After shopping Saunder’s “Postcards from Volcanoes” painting class, I take a moment to unwind in the silence of the Arthur M. Sackler Museum. The first floor features a collection of well-known abstract and modern art; there’s a 1950 splattered canvas by Jackson Pollock hanging near a familiar 1922 geometric painting by Piet Mondrian. The skeptical response to such works, from those suspicious of or uninitiated into Modernist painting, is a surefire whine: “I could have made that!” Science, however, says otherwise.

A 2011 study co-led by Boston College’s Professor of Psychology Ellen Winner and PhD candidate Angelina Hawley-Dolan, investigated whether people could distinguish between abstract paintings created by professional artists with formal training and those created by children, monkeys, chimps, and elephants. The study found that people favored the professional works, even when they were falsely labeled as amateur pieces. “People untrained in visual art see more than they realize when looking at abstract expressionist paintings,” said Winner in the study’s conclusion. “People may say that a child could have made a work by a recognized abstract expressionist, but when forced to choose between a work by a child and one by a master such as Rothko, they are drawn to the Rothko…. People see the mind behind the art.”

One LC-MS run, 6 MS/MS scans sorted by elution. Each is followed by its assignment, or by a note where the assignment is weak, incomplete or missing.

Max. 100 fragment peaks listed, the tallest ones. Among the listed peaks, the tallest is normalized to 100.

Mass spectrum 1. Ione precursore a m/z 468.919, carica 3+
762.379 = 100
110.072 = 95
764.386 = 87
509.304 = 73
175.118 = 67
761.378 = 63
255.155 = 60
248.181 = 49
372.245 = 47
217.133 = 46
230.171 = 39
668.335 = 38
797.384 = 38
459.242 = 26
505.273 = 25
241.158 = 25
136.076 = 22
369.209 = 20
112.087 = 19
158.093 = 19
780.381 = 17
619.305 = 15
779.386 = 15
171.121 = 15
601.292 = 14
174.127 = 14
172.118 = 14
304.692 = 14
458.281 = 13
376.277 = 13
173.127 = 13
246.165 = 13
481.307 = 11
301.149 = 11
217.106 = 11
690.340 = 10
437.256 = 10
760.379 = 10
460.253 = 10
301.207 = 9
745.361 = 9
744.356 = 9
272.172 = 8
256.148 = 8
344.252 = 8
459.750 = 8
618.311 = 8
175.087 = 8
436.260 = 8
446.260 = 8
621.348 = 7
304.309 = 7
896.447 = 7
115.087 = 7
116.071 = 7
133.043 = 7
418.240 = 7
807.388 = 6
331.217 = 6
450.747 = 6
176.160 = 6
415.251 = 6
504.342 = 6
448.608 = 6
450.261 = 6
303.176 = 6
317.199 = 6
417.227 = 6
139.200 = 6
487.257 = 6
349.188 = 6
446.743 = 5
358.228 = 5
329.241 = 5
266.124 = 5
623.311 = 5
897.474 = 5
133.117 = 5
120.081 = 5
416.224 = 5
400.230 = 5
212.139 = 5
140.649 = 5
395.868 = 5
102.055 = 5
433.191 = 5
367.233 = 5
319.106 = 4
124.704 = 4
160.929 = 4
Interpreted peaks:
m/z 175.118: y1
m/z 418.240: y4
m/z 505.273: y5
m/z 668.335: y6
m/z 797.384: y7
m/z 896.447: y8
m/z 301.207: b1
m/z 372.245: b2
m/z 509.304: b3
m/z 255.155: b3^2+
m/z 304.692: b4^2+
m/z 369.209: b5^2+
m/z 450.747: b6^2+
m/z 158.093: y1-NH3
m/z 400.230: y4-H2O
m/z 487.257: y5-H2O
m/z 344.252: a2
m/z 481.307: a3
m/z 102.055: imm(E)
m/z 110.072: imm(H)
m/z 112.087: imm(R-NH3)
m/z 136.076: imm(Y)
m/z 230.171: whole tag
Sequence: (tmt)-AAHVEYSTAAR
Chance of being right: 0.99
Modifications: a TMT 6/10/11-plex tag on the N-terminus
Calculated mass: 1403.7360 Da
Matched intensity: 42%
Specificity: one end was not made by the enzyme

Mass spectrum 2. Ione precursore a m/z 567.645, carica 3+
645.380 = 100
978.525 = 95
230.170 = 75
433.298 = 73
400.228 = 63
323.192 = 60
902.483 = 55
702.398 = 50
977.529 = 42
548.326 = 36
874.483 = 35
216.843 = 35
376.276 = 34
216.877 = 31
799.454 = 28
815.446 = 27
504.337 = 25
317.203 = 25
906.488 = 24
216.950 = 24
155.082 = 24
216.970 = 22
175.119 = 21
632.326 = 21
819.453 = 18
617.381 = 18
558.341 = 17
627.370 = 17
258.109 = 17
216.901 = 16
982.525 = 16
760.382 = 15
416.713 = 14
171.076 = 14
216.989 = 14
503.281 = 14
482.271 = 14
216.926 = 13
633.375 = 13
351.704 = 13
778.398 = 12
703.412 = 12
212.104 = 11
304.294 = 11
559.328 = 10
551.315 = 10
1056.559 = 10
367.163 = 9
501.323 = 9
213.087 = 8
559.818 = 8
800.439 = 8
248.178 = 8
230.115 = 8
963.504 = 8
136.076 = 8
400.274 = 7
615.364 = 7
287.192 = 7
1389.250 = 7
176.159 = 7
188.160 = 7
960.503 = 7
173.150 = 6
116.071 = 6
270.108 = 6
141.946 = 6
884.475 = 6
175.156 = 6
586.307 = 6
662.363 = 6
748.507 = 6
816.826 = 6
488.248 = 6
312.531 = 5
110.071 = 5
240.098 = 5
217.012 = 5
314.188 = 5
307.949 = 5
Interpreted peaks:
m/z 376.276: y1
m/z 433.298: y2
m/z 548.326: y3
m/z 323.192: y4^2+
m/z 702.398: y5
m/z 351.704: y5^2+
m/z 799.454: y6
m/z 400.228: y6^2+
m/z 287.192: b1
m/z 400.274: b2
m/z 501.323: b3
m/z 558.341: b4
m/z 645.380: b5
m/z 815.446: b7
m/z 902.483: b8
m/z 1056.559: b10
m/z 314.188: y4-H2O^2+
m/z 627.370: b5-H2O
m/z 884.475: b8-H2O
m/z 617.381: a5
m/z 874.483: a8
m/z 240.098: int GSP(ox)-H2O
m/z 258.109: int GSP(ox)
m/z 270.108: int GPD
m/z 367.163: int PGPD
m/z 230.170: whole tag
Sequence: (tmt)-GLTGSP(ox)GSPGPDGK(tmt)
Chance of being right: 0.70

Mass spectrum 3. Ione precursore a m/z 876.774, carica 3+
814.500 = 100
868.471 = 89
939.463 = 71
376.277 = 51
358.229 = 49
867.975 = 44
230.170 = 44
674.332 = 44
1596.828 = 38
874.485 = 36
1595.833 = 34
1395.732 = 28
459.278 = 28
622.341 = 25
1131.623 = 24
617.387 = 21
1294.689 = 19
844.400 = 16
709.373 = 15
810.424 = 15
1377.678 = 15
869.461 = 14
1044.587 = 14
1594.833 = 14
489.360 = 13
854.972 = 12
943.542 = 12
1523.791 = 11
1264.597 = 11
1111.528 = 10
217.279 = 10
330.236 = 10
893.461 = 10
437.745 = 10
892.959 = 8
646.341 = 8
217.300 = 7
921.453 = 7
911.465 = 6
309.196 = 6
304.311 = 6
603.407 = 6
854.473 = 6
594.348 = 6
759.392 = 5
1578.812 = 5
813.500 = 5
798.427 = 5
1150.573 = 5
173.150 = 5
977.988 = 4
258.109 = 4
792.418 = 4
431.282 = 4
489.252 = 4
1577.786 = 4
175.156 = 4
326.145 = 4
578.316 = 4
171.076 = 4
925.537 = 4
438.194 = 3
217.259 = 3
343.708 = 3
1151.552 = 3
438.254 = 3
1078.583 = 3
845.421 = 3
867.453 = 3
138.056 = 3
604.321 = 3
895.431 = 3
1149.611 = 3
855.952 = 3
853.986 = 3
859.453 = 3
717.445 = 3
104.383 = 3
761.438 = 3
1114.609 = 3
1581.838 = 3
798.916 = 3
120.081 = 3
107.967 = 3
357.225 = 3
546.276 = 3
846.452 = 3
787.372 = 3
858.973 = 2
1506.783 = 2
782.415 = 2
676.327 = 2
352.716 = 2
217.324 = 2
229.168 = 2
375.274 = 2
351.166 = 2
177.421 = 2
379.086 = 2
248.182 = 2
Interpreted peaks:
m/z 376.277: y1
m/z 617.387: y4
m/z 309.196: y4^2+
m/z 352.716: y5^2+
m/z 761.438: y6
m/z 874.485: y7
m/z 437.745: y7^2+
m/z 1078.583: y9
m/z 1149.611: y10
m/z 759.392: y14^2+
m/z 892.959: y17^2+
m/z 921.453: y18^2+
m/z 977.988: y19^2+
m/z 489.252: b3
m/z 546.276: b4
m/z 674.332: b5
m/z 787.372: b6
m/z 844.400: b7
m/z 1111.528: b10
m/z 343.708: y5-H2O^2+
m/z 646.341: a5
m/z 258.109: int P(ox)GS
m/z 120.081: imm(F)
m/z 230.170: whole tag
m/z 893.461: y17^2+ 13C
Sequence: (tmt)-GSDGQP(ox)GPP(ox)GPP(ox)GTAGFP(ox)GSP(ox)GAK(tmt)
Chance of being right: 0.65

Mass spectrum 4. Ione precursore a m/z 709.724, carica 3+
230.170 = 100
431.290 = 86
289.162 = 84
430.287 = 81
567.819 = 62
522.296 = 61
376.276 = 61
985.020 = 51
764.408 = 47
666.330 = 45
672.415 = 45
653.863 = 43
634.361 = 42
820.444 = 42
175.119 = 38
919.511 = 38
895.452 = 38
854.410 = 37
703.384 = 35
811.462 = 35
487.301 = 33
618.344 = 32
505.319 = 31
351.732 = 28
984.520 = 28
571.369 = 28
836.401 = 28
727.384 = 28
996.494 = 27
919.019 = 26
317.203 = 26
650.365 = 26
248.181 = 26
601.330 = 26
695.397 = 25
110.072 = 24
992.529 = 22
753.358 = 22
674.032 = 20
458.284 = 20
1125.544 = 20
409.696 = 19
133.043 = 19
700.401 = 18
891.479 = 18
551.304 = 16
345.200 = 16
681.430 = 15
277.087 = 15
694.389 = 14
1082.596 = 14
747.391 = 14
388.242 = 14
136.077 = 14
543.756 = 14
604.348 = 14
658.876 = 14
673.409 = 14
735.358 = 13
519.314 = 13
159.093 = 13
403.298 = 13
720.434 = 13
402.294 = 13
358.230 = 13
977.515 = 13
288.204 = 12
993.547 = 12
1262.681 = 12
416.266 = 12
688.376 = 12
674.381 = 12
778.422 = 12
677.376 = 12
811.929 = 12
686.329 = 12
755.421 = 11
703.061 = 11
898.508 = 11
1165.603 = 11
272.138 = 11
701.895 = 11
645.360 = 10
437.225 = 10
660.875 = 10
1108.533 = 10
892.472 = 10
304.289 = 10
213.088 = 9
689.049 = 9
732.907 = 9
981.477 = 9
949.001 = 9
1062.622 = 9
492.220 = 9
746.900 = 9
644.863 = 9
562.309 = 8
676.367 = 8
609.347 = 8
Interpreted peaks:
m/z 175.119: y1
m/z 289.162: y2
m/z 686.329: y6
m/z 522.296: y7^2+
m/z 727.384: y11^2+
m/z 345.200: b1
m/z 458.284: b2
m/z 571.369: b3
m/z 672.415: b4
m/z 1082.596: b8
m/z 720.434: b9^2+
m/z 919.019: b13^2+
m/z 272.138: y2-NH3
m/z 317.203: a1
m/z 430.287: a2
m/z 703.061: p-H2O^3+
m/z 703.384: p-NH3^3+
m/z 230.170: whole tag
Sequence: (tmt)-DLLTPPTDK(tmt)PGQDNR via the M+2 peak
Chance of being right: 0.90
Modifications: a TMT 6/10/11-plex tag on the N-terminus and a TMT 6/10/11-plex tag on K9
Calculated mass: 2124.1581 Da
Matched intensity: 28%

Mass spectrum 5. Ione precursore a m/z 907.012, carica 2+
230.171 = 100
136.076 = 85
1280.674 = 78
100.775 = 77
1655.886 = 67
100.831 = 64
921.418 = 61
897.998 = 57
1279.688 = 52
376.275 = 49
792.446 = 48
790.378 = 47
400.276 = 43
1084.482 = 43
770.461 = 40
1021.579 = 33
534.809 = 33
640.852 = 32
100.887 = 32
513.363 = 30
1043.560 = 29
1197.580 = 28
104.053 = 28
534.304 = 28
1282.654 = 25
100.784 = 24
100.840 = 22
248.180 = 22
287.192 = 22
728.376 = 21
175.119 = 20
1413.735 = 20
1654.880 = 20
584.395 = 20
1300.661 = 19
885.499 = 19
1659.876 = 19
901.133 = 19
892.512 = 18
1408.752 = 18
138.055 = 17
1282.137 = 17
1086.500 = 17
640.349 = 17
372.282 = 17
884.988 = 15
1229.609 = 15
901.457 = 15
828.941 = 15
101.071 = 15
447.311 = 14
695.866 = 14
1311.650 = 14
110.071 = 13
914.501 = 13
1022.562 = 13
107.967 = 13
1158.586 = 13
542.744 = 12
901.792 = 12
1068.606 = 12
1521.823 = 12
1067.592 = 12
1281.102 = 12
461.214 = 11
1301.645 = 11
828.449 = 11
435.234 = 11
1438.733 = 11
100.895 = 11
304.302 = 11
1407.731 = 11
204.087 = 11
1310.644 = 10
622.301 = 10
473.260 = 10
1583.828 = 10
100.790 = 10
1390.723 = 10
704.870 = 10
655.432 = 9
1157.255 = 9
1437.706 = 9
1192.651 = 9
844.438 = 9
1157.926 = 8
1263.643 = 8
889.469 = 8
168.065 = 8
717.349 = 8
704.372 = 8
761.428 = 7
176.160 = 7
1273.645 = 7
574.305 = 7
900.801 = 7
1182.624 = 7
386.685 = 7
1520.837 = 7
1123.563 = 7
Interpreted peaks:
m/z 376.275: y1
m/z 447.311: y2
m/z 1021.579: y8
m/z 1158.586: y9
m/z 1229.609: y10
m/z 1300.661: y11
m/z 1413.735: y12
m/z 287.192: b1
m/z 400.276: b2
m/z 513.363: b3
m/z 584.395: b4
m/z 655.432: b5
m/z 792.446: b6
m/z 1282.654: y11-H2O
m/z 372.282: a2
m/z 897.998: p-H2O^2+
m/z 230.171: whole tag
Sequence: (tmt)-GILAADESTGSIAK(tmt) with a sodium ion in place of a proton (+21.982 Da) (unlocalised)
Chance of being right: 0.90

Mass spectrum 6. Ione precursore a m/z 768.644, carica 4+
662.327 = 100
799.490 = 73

The study argues that a qualitative difference exists between the work of formally taught artists and animal amateurs, even in the less restrictive medium of abstract art. If classical training makes a substantial difference even to the unexperienced eye, then the impact of arts education is significant.  Yet Winner has her doubts about the potential of education to create artists.“I think that training cannot make someone picked at random into a prodigy or a great creator,” Winner wrote in an email.  Winner is a former member of Project Zero, an educational research group at the Harvard Graduate School of Education (HGSE). Project Zero’s mission is to understand and enhance learning, thinking, and creativity in the arts as well as the humanities and sciences. In her 2008 paper “Toward Broadening the Definition of Giftedness,” Winner concluded, “Environmental stimulation, personality, and temperament variables can promote or strangle giftedness but cannot created giftedness out of normality.”  If genius artists are that way as a function of their genes and environments, then the implications are dire for aspiring artists lacking raw talent.